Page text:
Did You Know? (Exciting Petrologic Discovery)

After a lifetime of collecting, studying, admiring and climbing on rocks, I have made an exciting petrologic discovery that answers that nagging, ages old question, especially in New England: “Why do rocks seem to multiply and grow?”  I have discovered that rocks, like turtles, hatch from shells.  In the photos here you can see some of them in the process of emerging from their shells.  Also, rocks grow, and like snakes they shed their skin as they grow.  You can also see some of the more mature rocks here shedding their skin.

Rocks mate in the spring and the young hatch in the winter when the cold speeds up their metabolism, after varying lengths of gestation periods depending upon the type of rock (whether igneous, sedimentary, or metamorphic), ranging from 10 to 100 years.  That is why we have more rocks in New England than Florida, for example, where it is warmer year round.  Of course there are rocks everywhere because we had an ice age about 20,000 years ago, which resulted in an explosive birth rate of rock populations around the globe.  Since that time however, the warmer climates have lost and not been able to replace their rock populations, which are now mostly sand, while we in the Northeast always have plenty of fresh new rocks to move around, and build stonewalls, foundations and gardens with.  Cape Ann seems to have the ideal climate for rock propegation and growth.

E.J. Lefavour


  • Dear E.J.
    Thanks for my “Chuckle of the Day.” You have a great imagination…speaking of which, if you look at the large boulder in the back of your last photo, he reminds me of a giant turtle advancing towards the camera, with one large webbed foot in front. I can even see two beady eyes. (But it looks like a dinosaur took a chuck out of his back.)


  • Thanks E.J.
    Now we know!


  • Daw.. they’re so cute when they’re babies!


  • Perfect deadpan. It’s like all the Did You Knows up to this point have been a set up for this one. I’m a stone person too.


  • Did you learn this at the Colorado School of Mines? 🙂


  • This explains so much, and makes me feel so relieved that I finally understand pet rocks! Some time after adopting a few small rocks many years ago, I discovered they were gone. Now I know that when I lined them up on the porch they were getting their first fling at freedom, and when they matured they left for bigger pastures, returning as it were, to their roots in the soil. Of course ‘petrology’ is the root of the word ‘pet’ as applied to rocks. Etymology always comes through! Thank you for this thoughtful and validating article. My guilt at ‘losing’ my rocks is gone; I didn’t abandon them, they left home. Again I repeat, “How relieved I am!”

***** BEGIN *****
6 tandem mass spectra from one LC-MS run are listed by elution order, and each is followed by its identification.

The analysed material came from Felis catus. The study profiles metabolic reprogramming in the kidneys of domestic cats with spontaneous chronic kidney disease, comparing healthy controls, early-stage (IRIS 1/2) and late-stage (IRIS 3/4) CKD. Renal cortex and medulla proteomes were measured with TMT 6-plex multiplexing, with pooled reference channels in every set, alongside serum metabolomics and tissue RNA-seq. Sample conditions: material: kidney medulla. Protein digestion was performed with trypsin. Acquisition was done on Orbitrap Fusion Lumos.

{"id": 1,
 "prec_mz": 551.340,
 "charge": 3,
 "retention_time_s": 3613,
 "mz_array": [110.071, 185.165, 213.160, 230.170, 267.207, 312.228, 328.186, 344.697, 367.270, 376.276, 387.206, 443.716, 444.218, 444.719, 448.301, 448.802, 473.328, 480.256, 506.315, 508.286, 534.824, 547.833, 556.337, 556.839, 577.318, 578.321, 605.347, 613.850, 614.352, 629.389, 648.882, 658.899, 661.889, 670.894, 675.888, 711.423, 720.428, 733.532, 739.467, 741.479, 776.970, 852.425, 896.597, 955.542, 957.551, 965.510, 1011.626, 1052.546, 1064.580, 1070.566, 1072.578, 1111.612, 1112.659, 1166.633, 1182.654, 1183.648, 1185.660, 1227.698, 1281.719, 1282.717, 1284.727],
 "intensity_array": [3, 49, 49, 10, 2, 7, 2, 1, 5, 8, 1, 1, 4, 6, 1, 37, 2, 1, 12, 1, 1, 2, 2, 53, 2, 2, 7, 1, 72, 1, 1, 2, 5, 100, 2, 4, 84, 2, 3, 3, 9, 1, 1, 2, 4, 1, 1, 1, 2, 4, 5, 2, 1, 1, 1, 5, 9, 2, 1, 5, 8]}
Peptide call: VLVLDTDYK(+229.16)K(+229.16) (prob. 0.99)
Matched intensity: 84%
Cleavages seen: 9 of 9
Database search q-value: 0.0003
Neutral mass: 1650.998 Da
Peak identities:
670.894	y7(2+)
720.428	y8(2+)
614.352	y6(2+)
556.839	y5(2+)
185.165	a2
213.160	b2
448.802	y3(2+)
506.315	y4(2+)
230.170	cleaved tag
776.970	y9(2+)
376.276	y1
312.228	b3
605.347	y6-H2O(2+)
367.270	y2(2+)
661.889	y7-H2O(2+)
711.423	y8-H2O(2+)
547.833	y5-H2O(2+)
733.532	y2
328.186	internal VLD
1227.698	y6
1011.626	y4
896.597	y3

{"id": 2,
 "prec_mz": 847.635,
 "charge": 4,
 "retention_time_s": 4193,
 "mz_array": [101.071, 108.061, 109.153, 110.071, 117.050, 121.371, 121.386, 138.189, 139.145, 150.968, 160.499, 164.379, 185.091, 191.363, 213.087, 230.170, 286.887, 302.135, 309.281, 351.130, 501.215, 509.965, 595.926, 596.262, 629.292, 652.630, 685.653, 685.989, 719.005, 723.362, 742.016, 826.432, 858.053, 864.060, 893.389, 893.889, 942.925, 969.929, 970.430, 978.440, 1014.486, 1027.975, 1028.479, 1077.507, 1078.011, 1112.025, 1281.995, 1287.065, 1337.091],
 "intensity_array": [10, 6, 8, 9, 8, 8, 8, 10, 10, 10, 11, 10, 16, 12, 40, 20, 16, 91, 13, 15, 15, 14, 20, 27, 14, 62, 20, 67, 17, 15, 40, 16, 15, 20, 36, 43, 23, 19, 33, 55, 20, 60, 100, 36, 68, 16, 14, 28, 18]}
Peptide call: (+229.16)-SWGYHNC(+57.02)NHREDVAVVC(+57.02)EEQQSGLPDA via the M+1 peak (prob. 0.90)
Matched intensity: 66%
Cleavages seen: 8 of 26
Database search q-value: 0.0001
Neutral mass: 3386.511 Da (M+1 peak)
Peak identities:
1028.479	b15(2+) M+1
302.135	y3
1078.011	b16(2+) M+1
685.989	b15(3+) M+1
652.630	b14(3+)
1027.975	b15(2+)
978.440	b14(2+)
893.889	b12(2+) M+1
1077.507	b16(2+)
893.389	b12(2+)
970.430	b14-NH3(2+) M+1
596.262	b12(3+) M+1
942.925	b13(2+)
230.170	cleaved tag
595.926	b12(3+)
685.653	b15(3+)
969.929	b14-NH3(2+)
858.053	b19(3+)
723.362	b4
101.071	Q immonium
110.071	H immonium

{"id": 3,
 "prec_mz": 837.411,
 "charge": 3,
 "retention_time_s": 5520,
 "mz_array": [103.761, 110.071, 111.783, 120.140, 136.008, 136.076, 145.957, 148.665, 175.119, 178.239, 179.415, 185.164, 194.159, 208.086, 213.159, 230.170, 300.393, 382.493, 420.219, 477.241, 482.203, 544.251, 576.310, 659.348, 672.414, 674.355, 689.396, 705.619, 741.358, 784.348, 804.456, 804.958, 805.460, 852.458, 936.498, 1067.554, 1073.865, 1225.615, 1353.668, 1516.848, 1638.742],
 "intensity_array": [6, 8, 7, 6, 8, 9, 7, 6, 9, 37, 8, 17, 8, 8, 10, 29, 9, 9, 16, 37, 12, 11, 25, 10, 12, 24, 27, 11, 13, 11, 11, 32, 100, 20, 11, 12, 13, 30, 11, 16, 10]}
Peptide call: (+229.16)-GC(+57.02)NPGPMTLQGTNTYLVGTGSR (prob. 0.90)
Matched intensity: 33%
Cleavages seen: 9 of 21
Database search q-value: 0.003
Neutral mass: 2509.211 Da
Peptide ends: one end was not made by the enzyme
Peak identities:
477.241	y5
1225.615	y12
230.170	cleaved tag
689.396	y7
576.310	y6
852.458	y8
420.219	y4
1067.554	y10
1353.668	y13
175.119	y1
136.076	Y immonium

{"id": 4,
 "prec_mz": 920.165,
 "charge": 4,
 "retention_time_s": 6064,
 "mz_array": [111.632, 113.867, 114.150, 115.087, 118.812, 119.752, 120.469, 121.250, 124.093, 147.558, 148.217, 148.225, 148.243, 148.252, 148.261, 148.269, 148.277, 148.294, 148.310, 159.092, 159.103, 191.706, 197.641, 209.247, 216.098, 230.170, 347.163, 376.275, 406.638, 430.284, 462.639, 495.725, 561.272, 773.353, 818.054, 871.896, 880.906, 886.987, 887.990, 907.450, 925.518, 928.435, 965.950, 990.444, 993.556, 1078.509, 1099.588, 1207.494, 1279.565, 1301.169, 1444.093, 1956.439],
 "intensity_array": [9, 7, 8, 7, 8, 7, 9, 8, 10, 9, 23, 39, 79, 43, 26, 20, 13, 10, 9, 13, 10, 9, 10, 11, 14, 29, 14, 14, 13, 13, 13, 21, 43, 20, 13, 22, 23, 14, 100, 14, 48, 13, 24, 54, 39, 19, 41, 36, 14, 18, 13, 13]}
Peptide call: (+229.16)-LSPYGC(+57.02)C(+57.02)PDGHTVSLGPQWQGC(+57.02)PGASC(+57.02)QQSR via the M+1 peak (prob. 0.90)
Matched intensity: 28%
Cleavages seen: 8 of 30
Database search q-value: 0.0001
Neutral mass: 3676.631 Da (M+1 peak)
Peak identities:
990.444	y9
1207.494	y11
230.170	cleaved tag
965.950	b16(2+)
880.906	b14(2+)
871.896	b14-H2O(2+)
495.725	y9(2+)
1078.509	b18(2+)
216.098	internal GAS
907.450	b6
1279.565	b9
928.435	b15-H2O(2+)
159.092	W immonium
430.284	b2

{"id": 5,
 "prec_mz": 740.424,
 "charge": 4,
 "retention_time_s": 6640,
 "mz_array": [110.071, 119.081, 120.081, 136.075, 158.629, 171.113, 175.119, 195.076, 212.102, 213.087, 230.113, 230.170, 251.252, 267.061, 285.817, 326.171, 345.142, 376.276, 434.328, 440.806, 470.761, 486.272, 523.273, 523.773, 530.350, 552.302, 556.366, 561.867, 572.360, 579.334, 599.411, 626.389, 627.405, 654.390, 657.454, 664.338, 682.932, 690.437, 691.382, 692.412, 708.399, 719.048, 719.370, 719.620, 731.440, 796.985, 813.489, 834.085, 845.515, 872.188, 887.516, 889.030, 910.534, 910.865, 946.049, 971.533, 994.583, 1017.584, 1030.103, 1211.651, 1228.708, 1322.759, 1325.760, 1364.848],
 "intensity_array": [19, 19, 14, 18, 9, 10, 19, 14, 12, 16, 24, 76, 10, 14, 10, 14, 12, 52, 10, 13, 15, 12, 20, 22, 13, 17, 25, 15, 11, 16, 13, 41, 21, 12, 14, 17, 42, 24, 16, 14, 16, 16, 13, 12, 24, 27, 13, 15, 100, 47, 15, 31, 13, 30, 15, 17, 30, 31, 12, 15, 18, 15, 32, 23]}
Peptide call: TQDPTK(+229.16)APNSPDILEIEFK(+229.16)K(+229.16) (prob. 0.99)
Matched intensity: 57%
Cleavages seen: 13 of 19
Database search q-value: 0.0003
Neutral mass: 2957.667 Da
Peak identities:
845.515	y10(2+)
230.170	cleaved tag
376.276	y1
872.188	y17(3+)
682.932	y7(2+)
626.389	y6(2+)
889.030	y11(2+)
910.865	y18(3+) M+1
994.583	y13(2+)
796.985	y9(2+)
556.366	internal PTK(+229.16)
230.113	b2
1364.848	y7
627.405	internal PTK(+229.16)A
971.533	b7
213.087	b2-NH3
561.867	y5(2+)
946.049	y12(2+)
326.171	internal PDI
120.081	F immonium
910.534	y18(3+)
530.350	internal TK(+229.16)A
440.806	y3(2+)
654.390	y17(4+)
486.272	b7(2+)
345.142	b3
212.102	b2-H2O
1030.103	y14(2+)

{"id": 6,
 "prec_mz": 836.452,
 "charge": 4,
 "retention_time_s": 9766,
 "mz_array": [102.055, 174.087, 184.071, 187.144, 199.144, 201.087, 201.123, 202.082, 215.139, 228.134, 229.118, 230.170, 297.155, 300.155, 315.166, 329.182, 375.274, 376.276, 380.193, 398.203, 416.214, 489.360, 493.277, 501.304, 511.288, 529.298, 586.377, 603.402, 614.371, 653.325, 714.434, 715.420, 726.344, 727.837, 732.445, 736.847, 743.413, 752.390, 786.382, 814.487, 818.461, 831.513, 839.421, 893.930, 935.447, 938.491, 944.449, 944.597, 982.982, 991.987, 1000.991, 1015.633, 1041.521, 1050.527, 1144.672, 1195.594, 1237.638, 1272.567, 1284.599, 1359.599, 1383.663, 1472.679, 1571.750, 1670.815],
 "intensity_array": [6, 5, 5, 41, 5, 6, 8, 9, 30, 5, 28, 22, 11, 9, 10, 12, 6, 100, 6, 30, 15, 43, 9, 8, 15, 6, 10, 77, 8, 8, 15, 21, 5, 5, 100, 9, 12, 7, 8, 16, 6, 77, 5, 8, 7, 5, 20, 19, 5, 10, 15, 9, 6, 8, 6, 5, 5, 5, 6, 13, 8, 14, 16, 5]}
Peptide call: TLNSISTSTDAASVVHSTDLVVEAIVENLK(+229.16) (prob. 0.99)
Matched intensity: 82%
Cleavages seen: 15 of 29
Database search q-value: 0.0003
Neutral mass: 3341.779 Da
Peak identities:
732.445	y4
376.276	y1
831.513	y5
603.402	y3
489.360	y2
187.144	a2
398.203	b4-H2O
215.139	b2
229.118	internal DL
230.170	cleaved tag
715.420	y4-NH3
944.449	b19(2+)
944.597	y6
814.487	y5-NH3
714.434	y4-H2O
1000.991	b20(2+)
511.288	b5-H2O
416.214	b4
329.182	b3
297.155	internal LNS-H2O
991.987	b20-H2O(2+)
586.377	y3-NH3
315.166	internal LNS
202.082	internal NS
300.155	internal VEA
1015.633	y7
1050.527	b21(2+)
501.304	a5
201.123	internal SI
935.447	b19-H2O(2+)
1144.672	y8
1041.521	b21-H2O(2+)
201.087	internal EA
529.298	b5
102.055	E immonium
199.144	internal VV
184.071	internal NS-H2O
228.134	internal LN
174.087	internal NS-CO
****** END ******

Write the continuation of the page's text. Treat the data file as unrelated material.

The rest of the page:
• Patty, I never heard of the Colorado School of Mines, but any school that has a school mascot named Blaster the Burro and studies rocks has to be cool. Maybe they’d be interested in learning about my discovery. BTW, Great interview with Karen Ristuben on the Cultural District!
    Gail, I believe that pet rocks are bred in captivity and are a domesticated variety of the wild rocks we see around Cape Ann. I’m sure they instinctively know they belong with the earth and were probably thrilled to gain their freedom, and by now may have turned feral.


  • How I love our ole “Yankee humor…………..thanks folks for making me smile today.


  • One of my jobs in the spring was to till my father’s garden and lug the rocks out. Year after year more rocks grew in that garden. No other way to explain it. That was on the other Cape and there is way more starting material here but the growth rates of the baby rock nursery in the garden seems similar.


  • lol!!! hilarious and written so well! 🙂 There is a rock family reunion in what I would love to someday call my backyard.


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